Prism took a little more to get up and running. There isn’t some CDN endpoint you can just point to. Instead you have to select all the languages and features you want to use. This results in a couple minified files for you to download. I had no clue what things I would want so I selected everything. This results in a file that is close to 280K so this isn’t ideal long term, but should get me up and running quickly.

After wiring this up my code blocks had a look and feel that I really liked, with one very small annoyance. After each line I could see a very small lf. As it turns out I had included the Show Invisibles plugin (since I had selected all). So I regenerated my download using everything expect invisibles, and that fixed that issue.

So at this point I’m sticking with Prism as my code highlighting solution.

Publishing To GitHub Pages

The Hugo site has a good tutorial at https://gohugo.io/tutorials/github-pages-blog/ but this didn’t fit exactly how I wanted to do things.

I am hosting this site as a personal site, rather than a project site which means github expects to see the rendered content on the master branch rather than the gh-pages branch. Since they have some native support for Jekyll, the source is kept on master and just automatically rendered.

One of the side effects of switching to Hugo however is that you need to build your site yourself (using the hugo command) and then push the rendered content up to the master branch. I tackled this in the following way:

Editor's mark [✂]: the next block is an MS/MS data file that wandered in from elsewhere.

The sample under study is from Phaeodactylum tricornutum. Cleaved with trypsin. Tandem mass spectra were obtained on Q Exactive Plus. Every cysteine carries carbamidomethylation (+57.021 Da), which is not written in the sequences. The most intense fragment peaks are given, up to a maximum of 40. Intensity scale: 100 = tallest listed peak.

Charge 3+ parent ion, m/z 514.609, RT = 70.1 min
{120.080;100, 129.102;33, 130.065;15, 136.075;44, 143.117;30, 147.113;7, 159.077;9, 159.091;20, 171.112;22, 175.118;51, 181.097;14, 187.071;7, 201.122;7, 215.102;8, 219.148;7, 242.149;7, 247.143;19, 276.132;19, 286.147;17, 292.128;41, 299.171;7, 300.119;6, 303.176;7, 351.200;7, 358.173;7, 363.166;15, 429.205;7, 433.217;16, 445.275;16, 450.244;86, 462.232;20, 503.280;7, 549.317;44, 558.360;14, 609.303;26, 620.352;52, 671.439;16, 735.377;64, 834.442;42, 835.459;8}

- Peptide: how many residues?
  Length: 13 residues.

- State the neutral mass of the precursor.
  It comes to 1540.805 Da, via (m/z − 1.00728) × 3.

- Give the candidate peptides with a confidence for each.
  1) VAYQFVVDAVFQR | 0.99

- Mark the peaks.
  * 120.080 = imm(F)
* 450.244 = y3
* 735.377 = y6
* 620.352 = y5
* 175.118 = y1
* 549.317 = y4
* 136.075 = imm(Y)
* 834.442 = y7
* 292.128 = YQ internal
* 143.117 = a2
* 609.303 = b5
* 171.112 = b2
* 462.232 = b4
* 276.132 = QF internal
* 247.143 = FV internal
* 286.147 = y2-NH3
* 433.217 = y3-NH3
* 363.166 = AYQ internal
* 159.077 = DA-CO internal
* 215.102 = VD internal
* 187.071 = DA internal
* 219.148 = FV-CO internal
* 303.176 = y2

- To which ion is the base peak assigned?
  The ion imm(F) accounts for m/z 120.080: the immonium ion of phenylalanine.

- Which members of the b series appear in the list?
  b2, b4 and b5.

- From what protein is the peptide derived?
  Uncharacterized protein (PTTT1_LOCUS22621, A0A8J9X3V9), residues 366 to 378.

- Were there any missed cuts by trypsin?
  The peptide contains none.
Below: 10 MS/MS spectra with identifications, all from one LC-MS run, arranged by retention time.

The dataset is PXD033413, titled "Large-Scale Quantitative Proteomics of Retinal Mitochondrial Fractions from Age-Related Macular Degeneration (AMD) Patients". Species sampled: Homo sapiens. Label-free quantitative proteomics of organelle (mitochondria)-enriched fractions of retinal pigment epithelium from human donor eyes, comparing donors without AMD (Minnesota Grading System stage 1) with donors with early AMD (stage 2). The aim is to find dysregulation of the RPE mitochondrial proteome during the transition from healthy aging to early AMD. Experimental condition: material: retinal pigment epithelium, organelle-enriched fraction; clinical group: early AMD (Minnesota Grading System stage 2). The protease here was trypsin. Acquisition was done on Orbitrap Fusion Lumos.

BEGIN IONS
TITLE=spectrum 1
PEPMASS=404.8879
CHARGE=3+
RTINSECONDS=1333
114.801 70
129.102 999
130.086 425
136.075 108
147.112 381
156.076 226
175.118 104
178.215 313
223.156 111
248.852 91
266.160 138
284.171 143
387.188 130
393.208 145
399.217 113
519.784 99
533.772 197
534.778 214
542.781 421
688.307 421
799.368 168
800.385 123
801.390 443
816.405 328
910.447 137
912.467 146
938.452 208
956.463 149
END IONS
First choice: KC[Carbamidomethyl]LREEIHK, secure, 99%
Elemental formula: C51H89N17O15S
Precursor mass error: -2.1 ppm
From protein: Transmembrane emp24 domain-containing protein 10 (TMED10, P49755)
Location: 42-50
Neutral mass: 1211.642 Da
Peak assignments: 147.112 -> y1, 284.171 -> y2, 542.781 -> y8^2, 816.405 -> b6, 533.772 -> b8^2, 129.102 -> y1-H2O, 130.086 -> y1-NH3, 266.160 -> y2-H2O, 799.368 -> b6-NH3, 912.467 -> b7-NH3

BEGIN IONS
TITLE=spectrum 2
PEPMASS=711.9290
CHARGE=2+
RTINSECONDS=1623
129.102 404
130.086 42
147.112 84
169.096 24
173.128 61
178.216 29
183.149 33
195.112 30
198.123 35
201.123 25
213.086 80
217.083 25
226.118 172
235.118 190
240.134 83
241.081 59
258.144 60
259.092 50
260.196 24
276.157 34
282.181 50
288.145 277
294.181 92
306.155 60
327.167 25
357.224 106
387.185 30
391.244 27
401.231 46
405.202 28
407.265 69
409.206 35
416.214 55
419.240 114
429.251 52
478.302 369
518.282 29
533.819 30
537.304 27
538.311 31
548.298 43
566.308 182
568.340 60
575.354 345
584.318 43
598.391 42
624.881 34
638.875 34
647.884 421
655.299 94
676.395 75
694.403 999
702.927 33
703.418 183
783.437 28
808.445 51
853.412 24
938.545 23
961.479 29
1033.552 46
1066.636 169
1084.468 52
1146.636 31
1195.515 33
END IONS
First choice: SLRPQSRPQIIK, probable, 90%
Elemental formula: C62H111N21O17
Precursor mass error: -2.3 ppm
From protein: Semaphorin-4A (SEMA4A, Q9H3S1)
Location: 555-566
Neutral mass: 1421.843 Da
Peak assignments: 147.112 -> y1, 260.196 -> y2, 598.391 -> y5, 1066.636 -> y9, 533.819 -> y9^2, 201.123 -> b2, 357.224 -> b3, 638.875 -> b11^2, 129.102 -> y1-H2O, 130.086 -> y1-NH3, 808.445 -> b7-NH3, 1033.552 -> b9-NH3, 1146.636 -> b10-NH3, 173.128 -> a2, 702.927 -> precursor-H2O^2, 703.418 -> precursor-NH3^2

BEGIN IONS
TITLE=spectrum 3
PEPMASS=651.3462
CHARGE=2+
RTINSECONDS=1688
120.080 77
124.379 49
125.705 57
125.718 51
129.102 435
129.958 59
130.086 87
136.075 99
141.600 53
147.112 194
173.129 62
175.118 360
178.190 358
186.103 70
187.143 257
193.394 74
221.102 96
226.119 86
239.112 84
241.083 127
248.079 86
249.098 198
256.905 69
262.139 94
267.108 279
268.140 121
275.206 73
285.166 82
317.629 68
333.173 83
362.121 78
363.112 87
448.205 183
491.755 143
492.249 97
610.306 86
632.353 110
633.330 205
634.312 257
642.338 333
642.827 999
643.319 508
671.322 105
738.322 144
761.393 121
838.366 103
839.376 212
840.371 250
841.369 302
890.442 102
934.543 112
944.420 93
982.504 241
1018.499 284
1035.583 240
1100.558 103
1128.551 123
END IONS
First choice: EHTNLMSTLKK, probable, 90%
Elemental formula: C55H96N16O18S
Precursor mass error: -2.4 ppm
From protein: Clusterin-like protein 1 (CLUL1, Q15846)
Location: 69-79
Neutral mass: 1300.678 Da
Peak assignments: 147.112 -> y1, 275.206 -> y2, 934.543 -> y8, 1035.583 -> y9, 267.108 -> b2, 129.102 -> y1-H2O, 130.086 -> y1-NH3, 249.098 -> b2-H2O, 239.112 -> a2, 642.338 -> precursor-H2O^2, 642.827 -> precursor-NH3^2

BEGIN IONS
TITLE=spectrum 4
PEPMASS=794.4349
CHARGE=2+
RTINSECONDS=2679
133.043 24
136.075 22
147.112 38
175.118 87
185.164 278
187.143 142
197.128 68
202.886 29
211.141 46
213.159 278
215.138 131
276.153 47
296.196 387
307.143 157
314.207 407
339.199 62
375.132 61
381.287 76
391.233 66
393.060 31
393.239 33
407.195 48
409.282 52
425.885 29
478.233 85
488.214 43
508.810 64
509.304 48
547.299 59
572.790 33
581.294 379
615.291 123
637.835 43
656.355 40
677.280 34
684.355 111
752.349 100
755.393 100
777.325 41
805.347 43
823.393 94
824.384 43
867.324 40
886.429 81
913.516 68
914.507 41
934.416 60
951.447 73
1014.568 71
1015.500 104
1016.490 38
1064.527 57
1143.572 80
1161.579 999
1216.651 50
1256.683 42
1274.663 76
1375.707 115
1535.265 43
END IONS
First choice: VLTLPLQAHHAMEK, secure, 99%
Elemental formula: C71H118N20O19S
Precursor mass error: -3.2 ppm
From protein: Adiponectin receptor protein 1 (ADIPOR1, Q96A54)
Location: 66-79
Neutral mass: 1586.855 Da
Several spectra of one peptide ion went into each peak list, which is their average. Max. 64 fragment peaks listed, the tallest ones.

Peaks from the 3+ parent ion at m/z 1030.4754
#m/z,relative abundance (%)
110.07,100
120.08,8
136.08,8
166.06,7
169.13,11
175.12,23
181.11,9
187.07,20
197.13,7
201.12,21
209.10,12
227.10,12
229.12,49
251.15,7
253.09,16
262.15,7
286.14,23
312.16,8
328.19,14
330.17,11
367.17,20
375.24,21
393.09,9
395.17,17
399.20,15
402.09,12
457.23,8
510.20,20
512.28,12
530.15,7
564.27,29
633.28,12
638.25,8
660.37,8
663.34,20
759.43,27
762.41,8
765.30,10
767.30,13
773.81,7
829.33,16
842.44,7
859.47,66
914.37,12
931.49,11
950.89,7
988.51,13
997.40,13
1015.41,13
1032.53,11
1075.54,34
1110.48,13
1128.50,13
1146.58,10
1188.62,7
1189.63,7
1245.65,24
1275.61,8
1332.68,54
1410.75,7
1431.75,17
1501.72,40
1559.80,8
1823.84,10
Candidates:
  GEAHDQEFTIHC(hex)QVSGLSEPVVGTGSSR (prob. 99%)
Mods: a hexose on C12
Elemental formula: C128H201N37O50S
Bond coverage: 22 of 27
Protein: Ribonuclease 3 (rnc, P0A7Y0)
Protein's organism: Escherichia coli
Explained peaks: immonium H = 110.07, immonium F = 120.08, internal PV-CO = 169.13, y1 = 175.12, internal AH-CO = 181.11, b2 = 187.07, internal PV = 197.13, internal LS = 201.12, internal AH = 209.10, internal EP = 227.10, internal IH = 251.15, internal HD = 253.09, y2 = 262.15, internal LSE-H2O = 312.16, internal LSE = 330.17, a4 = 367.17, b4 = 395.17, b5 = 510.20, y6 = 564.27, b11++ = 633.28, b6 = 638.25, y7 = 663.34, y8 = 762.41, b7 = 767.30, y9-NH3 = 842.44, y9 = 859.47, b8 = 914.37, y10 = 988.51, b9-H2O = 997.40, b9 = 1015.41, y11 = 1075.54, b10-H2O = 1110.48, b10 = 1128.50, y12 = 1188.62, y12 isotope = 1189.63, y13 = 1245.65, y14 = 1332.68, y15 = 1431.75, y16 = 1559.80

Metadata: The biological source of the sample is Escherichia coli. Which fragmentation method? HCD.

• I tagged my master branch as-is so I can come back to it later as needed
  • I then created a new hugo branch (git checkout -b hugo)
  • I removed all the non-hugo cruft that had accumulated over the years, leaving me with just the files needed for Hugo.
  • I ensured my CNAME file is in Hugo’s static directory. This is the magic that allows one to host their own domain name on Github.
  • I then wiped out everything except my .git folder on my master branch
  • At this point, on the hugo branch I run hugo to generate my site into the public subdirectory
  • Now we can run git subtree push --prefix public origin master. This will take the contents of the public directory and push to the root of the master branch.

Using this approach is a bit of hybrid of two methods listed on the Hugo site. I like this method best as I don’t need to have the rendered content and source in two different repositories. In the GitHub UI, I changed the default branch to Hugo, so now I simply work all the time in my Hugo branch and never touch master, expect when pushing out updates.

There is a great little deploy.sh example on their site that I adopted to me my work flow above, so now whenever I add new content I simply run sh build.sh and my changes are committed to the hugo branch, built, and pushed live